In the wake of last week’s horrific terrorist attacks in Paris, U.S. law enforcement officials are predictably calling for wider ranging changes to electronic surveillance laws, including limitations on data encryption technologies, which can keep messages, conversations, and other digital exchanges undetected or undecipherable. This despite the fact that, so far at least, there is no evidence that encrypted information played any part — let alone a leading role — in the terrorist acts.
I say predictable because, for the two decades I have been closely following the so-called “privacy crisis,” both civil liberties advocates and law enforcement agencies have become masters at igniting public outrage to advance their respective causes, playing up dramatic news events that often have little or nothing to do with technology.
Whether it’s the disclosures by Edward Snowden and others of unlawful intelligence-gathering practices or the latest hack of a commercial enterprise that exposes consumer information, the most extreme elements on both sides are always there to claim the moral high ground and accordingly demand more or less protection.
Last week’s attack has unleashed the full range of hyperbole, with law enforcement officials arguing that encryption is largely to blame for the failure to prevent the violence, and privacy advocates insisting that regardless of how the terrorists communicated with each other, technology regulation should play no part in the solution.
Here’s my unpopular view: both sides are wrong, and they know it.
First, some context. The encryption fight is just one battlefront in an old and frustrating war over privacy, perhaps the most complicated issue at the intersection of technology and the law. Agreements are hard to reach, because, as I wrote in my 2009 book, “The Laws of Disruption,” the collection and use of personal information in the digital age “evokes an emotional, even visceral, response in most people, making it difficult to talk about rationally.”
The source of the problem is disruptive innovations, which maddeningly redefine what constitutes a reasonable expectation of privacy in an increasingly connected society. Encryption, big data, cloud computing, drones and low cost sensors — every one of them can upset the equilibrium between individual freedom and public protection.
Choose your metaphor: it’s an arms race, it’s a swinging pendulum, it’s a delicate set of scales. Striking the right balance is impossible, at least for any length of time.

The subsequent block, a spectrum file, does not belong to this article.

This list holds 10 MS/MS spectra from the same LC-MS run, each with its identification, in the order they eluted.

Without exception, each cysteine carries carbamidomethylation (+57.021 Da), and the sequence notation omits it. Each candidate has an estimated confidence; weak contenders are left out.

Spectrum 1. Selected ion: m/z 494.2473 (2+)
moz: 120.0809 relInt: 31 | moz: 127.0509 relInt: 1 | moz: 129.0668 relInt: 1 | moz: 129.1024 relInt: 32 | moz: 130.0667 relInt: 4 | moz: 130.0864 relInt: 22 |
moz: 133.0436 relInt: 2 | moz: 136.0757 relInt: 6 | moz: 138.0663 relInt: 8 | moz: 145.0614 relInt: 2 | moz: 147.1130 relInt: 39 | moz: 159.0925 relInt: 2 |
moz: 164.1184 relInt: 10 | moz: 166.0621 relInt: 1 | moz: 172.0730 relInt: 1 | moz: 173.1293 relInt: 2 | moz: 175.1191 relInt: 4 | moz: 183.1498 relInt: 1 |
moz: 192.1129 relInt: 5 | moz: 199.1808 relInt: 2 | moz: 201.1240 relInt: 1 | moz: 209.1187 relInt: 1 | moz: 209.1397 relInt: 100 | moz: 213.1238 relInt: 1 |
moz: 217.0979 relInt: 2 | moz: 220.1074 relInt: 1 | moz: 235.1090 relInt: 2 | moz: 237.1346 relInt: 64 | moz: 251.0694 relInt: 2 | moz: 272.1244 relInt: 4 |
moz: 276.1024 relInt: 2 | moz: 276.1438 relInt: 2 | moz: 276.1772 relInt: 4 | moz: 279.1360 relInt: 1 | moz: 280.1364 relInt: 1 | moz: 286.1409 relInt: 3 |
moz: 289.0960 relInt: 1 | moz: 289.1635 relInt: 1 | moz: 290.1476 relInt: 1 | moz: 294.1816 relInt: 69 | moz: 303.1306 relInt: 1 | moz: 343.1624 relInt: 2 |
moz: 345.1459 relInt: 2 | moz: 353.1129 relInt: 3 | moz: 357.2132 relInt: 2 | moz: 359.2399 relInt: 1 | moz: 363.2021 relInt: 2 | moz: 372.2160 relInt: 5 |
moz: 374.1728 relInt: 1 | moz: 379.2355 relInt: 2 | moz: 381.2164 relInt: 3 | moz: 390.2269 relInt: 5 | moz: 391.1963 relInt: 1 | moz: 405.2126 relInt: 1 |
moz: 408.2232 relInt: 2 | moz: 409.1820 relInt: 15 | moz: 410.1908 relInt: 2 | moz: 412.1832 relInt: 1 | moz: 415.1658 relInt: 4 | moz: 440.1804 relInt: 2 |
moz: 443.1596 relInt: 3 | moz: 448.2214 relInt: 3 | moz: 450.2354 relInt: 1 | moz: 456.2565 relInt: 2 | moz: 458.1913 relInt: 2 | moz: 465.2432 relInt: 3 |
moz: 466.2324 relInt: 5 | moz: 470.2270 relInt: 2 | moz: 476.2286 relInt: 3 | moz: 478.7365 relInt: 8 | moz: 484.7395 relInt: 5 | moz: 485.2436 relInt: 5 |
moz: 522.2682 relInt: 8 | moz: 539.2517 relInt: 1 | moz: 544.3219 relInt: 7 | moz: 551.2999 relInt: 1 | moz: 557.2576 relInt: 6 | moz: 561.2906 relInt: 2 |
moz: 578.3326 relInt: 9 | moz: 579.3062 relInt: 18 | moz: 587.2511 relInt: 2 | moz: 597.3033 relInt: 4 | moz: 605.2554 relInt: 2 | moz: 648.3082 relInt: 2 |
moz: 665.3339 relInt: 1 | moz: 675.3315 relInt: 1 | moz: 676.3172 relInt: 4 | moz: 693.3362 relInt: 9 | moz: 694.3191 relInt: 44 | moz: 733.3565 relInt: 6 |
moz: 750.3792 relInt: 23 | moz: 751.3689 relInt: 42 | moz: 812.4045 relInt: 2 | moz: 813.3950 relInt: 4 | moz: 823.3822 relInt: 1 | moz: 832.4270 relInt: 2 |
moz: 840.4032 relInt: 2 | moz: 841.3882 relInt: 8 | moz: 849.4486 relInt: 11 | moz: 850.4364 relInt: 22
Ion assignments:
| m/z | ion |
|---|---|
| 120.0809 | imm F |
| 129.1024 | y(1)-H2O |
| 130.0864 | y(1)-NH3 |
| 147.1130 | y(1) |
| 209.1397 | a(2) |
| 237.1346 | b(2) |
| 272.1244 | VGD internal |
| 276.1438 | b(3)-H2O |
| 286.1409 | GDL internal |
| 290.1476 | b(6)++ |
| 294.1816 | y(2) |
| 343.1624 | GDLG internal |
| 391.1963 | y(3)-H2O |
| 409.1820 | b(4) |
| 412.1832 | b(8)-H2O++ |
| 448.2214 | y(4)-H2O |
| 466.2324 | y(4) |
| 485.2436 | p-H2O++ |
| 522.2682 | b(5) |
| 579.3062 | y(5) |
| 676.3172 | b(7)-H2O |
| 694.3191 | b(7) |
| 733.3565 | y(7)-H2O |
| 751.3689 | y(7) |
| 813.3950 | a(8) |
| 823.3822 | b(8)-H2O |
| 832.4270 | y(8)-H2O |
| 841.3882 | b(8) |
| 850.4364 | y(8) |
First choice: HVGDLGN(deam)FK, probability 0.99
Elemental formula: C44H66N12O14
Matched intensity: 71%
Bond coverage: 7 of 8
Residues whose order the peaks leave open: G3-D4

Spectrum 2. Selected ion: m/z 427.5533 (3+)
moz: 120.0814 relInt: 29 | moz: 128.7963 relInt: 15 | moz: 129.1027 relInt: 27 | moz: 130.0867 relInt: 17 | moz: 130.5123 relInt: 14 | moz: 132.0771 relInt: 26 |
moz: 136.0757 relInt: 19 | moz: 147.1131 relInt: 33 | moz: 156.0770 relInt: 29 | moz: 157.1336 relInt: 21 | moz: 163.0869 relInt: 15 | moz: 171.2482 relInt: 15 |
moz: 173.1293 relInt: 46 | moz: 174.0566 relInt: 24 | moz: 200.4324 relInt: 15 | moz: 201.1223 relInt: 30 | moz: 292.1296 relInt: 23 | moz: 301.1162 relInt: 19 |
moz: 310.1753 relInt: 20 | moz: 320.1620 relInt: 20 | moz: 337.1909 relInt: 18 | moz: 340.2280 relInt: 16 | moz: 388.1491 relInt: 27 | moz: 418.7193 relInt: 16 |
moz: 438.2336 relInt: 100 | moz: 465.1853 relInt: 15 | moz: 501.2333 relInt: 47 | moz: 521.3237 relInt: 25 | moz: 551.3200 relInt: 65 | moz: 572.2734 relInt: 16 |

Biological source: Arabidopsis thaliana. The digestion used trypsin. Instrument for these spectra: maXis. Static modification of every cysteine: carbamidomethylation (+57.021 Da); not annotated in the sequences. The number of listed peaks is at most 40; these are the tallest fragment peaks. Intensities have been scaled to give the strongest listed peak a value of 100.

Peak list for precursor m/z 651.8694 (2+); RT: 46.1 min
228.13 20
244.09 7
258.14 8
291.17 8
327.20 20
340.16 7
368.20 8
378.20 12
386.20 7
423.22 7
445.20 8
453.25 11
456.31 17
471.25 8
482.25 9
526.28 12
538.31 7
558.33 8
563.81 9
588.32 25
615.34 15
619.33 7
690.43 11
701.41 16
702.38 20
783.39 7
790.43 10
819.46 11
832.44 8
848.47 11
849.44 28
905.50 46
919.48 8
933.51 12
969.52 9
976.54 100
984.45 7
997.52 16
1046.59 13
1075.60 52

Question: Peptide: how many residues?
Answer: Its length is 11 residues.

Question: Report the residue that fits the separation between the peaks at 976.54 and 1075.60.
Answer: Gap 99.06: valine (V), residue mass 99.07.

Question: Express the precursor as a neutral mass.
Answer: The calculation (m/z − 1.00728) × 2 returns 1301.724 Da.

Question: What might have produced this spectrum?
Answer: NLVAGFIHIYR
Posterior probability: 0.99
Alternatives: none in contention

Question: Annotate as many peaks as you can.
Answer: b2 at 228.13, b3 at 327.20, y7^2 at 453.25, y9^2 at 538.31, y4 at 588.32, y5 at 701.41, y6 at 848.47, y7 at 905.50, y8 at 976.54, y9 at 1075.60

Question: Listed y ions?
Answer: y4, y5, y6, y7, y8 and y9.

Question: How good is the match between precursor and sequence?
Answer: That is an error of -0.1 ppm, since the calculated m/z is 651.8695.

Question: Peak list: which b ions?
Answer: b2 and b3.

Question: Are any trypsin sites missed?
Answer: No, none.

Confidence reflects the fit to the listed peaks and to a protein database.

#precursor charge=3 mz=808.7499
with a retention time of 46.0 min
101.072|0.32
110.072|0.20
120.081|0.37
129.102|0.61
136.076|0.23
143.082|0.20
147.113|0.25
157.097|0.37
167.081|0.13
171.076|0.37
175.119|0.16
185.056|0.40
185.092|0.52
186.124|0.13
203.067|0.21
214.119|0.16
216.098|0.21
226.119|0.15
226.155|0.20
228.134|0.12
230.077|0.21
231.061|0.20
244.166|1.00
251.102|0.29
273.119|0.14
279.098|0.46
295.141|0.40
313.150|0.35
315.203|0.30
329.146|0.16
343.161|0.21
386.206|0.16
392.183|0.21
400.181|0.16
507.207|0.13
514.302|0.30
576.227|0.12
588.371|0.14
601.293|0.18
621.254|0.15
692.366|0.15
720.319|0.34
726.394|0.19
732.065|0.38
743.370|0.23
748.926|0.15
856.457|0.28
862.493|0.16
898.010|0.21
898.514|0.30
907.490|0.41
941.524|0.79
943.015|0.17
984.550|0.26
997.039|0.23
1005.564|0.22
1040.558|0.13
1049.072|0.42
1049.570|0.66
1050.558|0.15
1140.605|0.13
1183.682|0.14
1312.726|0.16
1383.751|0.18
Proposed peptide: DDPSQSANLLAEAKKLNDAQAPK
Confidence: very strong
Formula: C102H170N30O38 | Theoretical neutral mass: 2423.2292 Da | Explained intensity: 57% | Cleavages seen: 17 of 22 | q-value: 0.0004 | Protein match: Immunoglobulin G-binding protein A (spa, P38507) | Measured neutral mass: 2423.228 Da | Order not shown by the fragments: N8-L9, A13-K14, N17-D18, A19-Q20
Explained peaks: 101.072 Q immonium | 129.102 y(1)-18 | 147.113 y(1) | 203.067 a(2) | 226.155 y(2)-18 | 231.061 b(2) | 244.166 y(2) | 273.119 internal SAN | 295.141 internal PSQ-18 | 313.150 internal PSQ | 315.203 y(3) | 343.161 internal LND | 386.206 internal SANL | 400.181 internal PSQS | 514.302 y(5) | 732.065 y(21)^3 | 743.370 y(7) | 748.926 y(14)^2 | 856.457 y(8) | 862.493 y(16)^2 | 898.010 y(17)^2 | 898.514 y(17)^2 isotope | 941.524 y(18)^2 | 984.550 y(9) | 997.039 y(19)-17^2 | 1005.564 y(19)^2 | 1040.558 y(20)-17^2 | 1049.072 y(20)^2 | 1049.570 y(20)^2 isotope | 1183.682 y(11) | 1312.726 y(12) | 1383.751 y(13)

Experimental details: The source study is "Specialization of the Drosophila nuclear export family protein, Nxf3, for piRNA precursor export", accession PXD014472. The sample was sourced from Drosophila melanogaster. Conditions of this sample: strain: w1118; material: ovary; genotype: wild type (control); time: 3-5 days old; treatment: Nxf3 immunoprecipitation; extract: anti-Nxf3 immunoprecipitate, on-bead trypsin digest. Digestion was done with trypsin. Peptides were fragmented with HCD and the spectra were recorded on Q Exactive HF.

Right now what we mostly have is stalemate, with a strong presumption in favor of law enforcement. Under wiretapping statutes that go back to the dawn of the computer age, police can search and seize digital property just as they do physical property. Though still subject to limits built into the Fourth Amendment, those powers were greatly expanded, especially as they apply to non-U.S. citizens, under the USA Patriot Act, which was passed quickly in the wake of the 9/11 attacks.
But long before disclosures by Snowden and others suggested a great deal of illegal law enforcement access was also taking place, electronic surveillance rules were already being criticized for their failure to protect personal privacy, often unintentionally as technology change increasingly outpaced the law.
It’s worth noting that the sides in that fight, as with many public policy debates involving disruptive innovation, defy simplistic characterizations of liberal and conservative. In 2010, for example, an umbrella organization known as the Digital Due Process Coalition formed to lobby for substantial reforms to existing law aimed at re-setting the scales. Founding members include advocacy groups on the far left and the far right, as well as a long list of Silicon Valley technology companies.
The DDP’s objectives include closing loopholes that allow access to emails and other data stored by third parties without fulfilling the Constitutional requirements of a judge-issued warrant supported by probable cause. At the same time, the group concedes the importance of preserving all existing “building blocks of criminal investigations,” including subpoenas, wiretaps and court orders.
As reasonable and balanced as these goals are, the effort has made little progress. Surveillance reform bills have been introduced and supported by dozens of Republican and Democratic sponsors, even as appellate courts in some parts of the country have declared aspects of the existing law unconstitutional. But lobbying by police, the FBI, the NSA and regulatory agencies have kept the bills from moving.